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Bigger Military Role In Disasters?

Navy and Air Force teams battled high winds and heavy rain to rescue people from Hurricane Rita's aftermath, and now lawmakers must decide how to give the Pentagon a bigger role in natural disasters without trampling on state's rights.

As local emergency workers in small boats plucked people from their flooded homes in Intercoastal City, La., Navy pilots maneuvered their Seahawks between power lines on the edge of a drawbridge in 35-knot crosswinds, to pick up the evacuees and take them to higher ground.

"I've been flying for 18 years and it was, by far, some of the worst conditions I've flown in," said Navy Cmdr. Gerard Hall Sunday, speaking from the USS Iwo Jima. "The biggest challenge was keeping the aircraft pointing in the right direction."

Not far away in Vermillion Parish, La., Air Force teams using night-vision goggles and infrared radar discovered two residents stranded on a rooftop, and pulled them to safety.

But as difficult as the conditions were for the military rescuers, the challenge for policy makers is even more complex.

President Bush said Sunday that he is continuing to explore ways to expand the Pentagon's role in major disasters, particularly in light of the problems and response delays in the aftermath of Hurricane Katrina.

Currently, a state's governor is chiefly responsible for disaster preparedness and response, including control over the state's National Guard troops.

Maj. Gen. M. Scott Mayes, leader of the military's air component in the hurricane relief effort, told Bush in a videoconference that a national plan is needed to have a faster response and save more lives.

CBS News correspondent Mark Knoller reports that Mr. Bush heard some blunt talk about the federal response to Katrina, that one of his generals refereed to as a "train wreck."

"We had someone who needed to rescued … five helicopters went to the same place to get one person out," said Maj. Gen. John White of the Joint Military Task Force. "That's the sort of simplistic thing we'd like to avoid. We're not maximizing the use of our forces to the best efficiency.

Knoller reports that

White House press secretary Scott McClellan told reporters on Air Force One Sunday that Bush talked about whether "there is a trigger that comes into play in the event of a catastrophic event where the Department of Defense would need to come in and help really to help stabilize the situation."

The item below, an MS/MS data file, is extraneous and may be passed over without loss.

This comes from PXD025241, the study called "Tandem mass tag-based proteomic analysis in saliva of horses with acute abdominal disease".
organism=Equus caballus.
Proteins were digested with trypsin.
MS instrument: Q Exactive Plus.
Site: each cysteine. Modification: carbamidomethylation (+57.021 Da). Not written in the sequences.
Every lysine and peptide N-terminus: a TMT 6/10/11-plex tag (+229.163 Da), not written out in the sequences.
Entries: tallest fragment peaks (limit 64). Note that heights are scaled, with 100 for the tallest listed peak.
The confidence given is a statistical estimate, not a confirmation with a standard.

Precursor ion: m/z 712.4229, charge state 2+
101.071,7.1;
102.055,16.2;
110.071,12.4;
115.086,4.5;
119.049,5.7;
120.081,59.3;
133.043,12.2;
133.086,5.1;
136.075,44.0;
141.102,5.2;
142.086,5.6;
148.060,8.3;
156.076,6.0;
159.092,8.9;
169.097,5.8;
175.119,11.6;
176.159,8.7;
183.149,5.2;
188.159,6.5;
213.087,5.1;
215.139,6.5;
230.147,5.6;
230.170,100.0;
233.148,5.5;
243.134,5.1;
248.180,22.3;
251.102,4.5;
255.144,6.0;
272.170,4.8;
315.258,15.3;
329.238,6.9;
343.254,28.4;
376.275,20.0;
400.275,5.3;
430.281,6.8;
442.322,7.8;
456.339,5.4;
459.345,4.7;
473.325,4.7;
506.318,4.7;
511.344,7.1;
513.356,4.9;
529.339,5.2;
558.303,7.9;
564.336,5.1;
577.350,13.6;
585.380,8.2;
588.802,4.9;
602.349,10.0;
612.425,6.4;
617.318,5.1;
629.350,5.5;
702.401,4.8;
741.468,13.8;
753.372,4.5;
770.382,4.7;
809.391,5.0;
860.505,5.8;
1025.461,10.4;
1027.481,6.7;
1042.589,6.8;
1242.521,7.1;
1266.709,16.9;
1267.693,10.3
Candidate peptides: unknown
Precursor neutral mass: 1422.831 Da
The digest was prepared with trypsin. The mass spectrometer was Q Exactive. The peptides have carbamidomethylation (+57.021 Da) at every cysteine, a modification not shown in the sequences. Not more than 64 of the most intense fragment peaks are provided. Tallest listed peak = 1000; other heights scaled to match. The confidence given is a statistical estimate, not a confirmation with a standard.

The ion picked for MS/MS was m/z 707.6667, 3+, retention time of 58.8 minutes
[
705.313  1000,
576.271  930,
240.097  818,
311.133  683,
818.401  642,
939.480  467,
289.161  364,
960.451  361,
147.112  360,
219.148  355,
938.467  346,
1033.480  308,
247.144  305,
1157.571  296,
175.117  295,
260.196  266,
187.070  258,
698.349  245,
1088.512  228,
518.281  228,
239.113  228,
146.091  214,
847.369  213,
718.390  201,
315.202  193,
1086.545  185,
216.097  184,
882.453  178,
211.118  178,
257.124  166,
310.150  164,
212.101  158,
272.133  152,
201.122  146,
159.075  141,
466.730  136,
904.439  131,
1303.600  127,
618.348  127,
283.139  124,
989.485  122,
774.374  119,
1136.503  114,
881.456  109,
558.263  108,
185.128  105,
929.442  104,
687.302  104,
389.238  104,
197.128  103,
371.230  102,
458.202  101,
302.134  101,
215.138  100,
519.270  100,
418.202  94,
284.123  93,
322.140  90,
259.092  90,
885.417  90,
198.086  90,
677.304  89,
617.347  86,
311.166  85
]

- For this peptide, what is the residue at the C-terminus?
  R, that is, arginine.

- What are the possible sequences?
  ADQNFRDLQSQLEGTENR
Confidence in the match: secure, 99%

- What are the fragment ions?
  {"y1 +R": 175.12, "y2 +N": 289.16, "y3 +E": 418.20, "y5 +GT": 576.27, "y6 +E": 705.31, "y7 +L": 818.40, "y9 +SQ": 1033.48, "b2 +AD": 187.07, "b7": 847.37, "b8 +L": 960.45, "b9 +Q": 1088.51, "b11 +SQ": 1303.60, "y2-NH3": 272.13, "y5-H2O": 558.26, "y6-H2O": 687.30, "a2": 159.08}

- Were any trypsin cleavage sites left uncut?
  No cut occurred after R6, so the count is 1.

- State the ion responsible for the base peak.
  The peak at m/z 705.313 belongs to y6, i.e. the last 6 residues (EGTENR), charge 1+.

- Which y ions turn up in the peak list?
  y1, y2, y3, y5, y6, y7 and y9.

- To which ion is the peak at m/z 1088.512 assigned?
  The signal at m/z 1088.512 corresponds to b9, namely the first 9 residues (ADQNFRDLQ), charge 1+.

That trigger, he said, would only be considered in a catastrophic event.

But members of Congress are already weighing how far they should go without treading too heavily on states rights.

"I'd say that we have a general agreement that the military has a very strong role to play, but so do our governors and our local elected officials," said Sen. Mary Landrieu, D-La., in a CNN interview. "We do have a democracy and a citizenship that has elected mayors, county commissioners and governors, particularly. I'm not sure the governors association or all the mayors in America would be willing to sort of step aside."

Other lawmakers, including Senate Armed Services Committee Chairman John Warner, R-Va. , have suggested Congress may review the Civil War-era Posse Comitatus Act, which prohibits the military from performing law enforcement duties such as stopping traffic, searching people, making arrests.

"We need the military, because of its extraordinary capabilities, to be ready to play a much more active role," said Sen. Joe Lieberman, D-Conn. on Sunday. The Senate Homeland Security and Governmental Affairs Committee has already begun investigating the military response to Katrina, and how it could have been done better, he said.

Defense Secretary Donald H. Rumsfeld is considering a wide range of possible changes in the way the military could be used in domestic emergencies, including possible changes in the relationship between federal and state military authorities.

In the days after Katrina, there was some discussion about whether Lt. Gen. Russel Honore — head of the military task force for the hurricane response — should play a dual role and also command the National Guard troops.

The active duty troops in the field Sunday said their rescue operations were running smoothly, in cooperation with Guard and Reserve units and local emergency responders.

Air Force Col. Mark Noyes, who is directing the Air Force rescue mission flying out of Randolph Air Force Base, said his Pave Hawk helicopter teams rescued 12 patients — including three critically injured people — from a convalescent home in Fred, Texas, and transported them to a Houston hospital.

He and Hall said it appears more people fled the area, than did before Katrina. But Navy teams were still searching more than 4,000 nautical miles along the Texas and Louisiana coastline for survivors.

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